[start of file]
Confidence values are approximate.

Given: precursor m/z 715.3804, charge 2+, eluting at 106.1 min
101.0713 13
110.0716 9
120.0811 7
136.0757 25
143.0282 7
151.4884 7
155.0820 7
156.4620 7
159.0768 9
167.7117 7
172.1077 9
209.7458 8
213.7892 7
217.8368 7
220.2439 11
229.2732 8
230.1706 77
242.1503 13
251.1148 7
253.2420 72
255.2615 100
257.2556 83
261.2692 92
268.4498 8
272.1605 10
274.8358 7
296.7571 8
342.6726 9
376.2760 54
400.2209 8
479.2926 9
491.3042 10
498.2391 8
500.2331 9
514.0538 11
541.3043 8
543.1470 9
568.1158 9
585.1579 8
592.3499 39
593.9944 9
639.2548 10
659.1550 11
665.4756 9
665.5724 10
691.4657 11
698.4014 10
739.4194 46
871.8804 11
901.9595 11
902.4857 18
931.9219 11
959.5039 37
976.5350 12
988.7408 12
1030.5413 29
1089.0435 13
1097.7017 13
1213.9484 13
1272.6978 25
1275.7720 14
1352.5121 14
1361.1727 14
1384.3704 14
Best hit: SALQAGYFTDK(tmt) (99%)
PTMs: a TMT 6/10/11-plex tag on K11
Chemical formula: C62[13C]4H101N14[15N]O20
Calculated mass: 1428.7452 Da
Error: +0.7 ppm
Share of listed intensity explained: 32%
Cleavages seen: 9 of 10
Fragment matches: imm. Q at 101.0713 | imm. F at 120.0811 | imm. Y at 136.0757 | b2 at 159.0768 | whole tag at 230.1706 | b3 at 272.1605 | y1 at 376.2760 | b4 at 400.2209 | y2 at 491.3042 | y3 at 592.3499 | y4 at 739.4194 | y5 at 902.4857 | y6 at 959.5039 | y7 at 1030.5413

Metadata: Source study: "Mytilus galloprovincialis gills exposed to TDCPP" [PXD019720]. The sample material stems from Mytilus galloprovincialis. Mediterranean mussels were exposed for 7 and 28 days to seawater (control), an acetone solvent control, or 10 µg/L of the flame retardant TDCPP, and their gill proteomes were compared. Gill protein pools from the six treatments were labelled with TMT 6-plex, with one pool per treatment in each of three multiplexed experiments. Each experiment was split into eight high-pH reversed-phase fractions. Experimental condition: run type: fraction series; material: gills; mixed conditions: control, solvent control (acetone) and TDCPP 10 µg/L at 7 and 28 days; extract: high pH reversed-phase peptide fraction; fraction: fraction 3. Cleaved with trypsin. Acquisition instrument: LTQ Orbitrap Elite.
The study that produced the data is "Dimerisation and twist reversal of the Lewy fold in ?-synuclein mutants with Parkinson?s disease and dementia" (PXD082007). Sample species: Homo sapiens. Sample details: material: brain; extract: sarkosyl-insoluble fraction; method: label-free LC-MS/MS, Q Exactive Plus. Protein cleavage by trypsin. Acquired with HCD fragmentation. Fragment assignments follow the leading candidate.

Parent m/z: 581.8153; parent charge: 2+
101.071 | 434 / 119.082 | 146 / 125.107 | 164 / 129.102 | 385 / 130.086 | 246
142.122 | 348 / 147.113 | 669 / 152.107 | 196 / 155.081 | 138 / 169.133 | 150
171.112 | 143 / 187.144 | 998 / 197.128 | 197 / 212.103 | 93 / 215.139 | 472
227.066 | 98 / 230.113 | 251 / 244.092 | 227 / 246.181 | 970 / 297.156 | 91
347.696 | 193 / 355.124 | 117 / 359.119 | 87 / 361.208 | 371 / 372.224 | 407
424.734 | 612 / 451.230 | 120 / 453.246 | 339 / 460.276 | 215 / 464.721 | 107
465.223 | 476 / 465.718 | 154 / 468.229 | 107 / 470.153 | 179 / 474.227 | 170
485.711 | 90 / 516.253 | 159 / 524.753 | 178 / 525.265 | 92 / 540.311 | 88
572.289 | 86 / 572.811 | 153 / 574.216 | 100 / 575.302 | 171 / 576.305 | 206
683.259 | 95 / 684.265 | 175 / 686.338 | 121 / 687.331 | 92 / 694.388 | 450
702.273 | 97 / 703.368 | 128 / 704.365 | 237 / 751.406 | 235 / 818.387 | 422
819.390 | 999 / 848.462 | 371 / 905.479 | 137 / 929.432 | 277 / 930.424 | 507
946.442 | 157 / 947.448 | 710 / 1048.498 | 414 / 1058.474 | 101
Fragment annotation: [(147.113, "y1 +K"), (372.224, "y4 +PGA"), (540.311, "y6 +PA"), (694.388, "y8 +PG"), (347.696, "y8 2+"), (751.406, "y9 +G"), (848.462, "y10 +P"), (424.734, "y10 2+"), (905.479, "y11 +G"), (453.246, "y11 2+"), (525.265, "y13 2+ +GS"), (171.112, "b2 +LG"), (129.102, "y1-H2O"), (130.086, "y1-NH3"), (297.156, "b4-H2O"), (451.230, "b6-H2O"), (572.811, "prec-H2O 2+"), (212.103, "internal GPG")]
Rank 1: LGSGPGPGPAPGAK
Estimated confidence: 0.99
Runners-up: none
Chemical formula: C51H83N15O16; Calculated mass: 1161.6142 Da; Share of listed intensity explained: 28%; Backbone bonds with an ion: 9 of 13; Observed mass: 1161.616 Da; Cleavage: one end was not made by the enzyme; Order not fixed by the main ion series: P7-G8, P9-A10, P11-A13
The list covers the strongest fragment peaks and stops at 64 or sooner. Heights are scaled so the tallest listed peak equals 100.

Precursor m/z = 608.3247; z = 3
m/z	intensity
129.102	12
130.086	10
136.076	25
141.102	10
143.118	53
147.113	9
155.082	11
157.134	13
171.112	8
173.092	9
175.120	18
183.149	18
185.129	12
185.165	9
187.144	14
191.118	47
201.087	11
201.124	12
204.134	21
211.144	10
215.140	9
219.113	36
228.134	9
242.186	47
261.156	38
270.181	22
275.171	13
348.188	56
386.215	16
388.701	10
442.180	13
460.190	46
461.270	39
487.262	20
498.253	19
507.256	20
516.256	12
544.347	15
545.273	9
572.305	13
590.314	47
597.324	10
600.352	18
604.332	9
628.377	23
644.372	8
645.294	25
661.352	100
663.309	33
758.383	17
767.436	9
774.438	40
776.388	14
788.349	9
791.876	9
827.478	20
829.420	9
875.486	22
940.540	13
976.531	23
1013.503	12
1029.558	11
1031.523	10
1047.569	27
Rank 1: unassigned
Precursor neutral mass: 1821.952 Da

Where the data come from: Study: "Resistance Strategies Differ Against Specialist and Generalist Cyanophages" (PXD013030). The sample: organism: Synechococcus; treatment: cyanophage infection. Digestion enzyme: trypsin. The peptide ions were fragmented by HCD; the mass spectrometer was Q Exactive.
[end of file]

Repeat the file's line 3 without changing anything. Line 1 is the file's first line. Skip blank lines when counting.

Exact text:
101.0713 13